Are AI startups less economical than SaaS shops?

<pre><pre>Are AI startups less economical than SaaS shops?

A couple of days before Andreessen Horowitz Martin Casado and Matt Bornstein published an interesting piece dealing with the world of startups for artificial intelligence (AI), and in particular with the performance of these companies as a company. The essence of the argument is that while founders and investors bet "that AI companies are similar to traditional software companies," the well-known venture company is "not so sure."

Given the fact that TechCrunch is very concerned with the basics of the startup business, the notion that an often discussed and well-funded category of venture-backed startups could be much less attractive than we expected was worth our attention ,

Andreessen Horowitz's perspective (a16z) is straightforward and argues that AI-focused companies have lower gross margins than software companies due to cloud computing and input costs, endure problems due to "edge cases" and less product differentiation from competing ones Businesses enjoy compared to software problems. Today we're going to look at the gross margin point because it's inherently numerical that we can get other informed market participants to weigh up.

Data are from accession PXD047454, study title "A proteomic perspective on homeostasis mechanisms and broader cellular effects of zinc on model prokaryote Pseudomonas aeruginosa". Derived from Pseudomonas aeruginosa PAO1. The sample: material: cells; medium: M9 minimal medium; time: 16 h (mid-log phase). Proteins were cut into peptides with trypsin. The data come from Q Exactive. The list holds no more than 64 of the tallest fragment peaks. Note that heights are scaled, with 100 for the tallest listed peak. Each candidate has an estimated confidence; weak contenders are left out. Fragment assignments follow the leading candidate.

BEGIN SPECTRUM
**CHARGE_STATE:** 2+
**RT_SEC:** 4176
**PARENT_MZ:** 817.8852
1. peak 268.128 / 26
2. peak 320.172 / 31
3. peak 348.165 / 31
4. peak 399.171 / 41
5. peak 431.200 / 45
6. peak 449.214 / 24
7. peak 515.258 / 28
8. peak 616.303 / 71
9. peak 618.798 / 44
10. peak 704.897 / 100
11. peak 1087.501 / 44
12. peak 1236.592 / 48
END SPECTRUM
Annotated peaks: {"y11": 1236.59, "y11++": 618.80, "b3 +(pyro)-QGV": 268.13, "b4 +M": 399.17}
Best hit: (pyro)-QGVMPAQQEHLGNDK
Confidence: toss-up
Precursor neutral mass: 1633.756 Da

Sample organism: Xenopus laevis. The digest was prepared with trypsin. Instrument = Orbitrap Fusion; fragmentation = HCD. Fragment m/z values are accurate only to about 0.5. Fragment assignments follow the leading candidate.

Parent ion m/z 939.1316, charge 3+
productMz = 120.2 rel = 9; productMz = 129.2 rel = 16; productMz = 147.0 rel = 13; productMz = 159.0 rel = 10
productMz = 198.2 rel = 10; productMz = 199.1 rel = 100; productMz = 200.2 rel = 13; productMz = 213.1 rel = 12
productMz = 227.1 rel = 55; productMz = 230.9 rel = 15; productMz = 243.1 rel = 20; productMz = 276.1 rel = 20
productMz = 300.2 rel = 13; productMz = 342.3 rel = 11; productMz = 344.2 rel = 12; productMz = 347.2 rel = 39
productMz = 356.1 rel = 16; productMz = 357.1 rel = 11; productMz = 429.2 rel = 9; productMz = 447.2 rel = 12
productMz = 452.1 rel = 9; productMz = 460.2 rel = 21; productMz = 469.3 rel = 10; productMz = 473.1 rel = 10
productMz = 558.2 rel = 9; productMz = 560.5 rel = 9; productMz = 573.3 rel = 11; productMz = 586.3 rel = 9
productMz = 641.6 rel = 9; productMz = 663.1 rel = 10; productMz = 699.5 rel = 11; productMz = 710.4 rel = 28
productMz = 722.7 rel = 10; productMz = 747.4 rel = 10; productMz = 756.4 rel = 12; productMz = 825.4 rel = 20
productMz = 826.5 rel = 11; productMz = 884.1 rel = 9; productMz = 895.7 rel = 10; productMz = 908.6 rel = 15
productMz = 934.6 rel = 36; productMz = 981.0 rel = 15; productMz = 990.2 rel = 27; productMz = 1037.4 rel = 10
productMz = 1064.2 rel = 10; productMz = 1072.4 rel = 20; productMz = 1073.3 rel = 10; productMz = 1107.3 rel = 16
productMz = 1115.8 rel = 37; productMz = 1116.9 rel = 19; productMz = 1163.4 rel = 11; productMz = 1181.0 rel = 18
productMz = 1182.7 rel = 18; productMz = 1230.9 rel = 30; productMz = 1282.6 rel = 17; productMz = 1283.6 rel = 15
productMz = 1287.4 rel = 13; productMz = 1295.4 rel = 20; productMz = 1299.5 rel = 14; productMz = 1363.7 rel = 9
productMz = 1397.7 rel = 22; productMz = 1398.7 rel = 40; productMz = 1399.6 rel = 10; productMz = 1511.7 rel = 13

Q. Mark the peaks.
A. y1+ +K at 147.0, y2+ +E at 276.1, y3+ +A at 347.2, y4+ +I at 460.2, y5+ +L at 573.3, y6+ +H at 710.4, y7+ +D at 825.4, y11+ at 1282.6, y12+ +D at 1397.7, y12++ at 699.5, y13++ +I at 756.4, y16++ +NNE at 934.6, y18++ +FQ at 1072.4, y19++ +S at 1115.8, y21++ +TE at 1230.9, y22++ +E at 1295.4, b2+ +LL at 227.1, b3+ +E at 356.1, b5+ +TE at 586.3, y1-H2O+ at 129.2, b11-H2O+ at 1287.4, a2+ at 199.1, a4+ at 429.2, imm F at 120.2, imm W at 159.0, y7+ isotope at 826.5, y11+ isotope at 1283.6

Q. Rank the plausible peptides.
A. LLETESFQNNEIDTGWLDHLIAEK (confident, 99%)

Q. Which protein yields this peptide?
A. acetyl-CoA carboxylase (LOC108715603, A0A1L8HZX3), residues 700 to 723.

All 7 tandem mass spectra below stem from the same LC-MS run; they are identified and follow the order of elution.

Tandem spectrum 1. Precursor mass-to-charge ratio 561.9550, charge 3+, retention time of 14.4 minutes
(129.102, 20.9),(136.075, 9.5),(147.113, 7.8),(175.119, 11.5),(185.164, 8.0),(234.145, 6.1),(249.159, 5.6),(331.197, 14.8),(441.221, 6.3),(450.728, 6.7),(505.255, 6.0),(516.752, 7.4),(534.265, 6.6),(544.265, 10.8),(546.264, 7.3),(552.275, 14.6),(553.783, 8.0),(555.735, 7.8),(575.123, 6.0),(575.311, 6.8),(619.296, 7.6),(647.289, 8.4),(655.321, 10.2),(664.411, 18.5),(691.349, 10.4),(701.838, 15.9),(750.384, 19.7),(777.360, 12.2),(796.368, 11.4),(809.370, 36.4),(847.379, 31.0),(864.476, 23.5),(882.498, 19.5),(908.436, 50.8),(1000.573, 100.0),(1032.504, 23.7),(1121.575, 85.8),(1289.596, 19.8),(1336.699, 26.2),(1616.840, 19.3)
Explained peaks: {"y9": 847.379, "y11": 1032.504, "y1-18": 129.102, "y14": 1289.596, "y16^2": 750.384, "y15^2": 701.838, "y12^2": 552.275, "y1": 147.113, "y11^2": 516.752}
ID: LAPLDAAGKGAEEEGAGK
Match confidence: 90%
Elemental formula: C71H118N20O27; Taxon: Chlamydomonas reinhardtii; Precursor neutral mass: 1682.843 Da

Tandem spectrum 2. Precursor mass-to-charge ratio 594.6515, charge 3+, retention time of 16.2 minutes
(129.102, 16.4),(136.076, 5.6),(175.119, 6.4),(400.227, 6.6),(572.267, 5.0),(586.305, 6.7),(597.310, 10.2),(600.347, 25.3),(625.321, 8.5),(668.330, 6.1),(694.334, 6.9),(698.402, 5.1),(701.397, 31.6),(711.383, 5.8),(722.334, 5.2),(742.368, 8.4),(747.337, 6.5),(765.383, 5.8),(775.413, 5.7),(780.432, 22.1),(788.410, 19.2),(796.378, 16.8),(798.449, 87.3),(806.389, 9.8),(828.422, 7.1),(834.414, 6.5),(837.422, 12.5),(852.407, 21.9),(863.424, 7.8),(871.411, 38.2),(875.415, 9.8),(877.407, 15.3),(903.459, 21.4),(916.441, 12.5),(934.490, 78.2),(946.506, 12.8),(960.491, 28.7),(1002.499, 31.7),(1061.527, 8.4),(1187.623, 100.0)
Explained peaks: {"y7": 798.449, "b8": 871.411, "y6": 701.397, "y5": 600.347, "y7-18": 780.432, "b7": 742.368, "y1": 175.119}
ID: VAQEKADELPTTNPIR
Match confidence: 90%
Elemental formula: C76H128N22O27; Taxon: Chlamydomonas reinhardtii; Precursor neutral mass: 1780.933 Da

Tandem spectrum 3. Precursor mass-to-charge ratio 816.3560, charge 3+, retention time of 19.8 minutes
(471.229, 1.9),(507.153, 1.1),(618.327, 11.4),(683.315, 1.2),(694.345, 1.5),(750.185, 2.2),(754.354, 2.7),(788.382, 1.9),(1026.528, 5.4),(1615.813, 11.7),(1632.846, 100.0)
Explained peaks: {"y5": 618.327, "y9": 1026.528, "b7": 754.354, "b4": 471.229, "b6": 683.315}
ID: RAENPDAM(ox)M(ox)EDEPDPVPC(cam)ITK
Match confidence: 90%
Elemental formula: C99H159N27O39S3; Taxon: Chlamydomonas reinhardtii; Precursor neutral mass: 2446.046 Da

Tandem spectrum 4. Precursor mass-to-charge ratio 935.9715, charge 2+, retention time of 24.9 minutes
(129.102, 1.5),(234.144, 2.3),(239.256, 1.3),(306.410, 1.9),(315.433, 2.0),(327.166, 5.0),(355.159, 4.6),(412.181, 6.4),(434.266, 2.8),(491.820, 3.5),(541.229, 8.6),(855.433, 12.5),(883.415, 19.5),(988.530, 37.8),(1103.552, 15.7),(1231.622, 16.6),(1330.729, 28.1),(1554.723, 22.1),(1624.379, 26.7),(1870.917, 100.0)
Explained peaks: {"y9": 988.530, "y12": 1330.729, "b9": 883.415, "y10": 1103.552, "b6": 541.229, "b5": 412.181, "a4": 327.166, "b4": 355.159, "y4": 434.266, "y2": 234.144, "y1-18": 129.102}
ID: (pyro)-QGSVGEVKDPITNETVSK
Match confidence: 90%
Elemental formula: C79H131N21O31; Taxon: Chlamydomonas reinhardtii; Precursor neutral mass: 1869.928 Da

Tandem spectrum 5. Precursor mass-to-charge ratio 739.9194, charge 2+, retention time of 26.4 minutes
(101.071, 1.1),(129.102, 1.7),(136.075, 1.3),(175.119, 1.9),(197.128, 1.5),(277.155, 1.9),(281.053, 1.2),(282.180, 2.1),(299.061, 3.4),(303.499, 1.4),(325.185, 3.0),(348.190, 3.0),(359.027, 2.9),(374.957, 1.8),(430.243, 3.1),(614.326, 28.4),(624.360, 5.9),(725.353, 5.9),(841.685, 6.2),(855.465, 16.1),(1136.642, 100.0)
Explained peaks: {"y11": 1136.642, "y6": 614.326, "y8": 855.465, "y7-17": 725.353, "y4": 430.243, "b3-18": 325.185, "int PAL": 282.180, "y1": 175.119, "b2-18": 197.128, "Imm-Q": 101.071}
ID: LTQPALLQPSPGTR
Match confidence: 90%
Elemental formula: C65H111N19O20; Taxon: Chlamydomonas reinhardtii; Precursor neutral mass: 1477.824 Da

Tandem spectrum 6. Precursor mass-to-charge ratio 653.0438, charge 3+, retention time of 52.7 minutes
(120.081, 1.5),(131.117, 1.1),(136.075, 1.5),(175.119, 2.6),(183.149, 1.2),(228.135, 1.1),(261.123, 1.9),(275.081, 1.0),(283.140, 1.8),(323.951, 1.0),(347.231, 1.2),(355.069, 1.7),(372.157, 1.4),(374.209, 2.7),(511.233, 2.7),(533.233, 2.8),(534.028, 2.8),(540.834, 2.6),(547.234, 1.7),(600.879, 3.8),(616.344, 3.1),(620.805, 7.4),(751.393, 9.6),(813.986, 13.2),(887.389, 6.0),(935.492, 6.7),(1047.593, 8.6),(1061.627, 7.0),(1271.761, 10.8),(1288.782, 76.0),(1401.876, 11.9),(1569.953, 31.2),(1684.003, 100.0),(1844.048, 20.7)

If a16z is right in terms of AI startups with lower gross margins than SaaS companies, they should – with otherwise identical conditions – generate less per dollar in sales. or, to put it more simply, you should trade with a sales multiplier Discount for SaaS companies, with the latter category of technology companies still at the top of the valuation hierarchy.

This is important given the amount of capital that AI-focused startups have raised.

Is a16z correct in relation to AI gross margins? I wanted to find out. That's why I spoke to a number of investors this week from companies that made AI-focused bets to get their views under control. Read the full a16z piece. It is interesting and worth your time.

Today we hear from Rohit Sharma from True Ventures, Jeremy Kaufmann from Scale Venture Partners, Nick Washburn from Intel Capital and Ben Blume from Atomico. We start with a summary of their answers to our questions, with their raw notes at the end.

AI economy and optimism

We interviewed our group of risk investors (selected with the help of research from Arman Tabatabai from TechCrunch) three questions. The first dealt with the margins themselves, the second with the resulting valuations and finally we asked about their current optimism interval for AI-focused companies.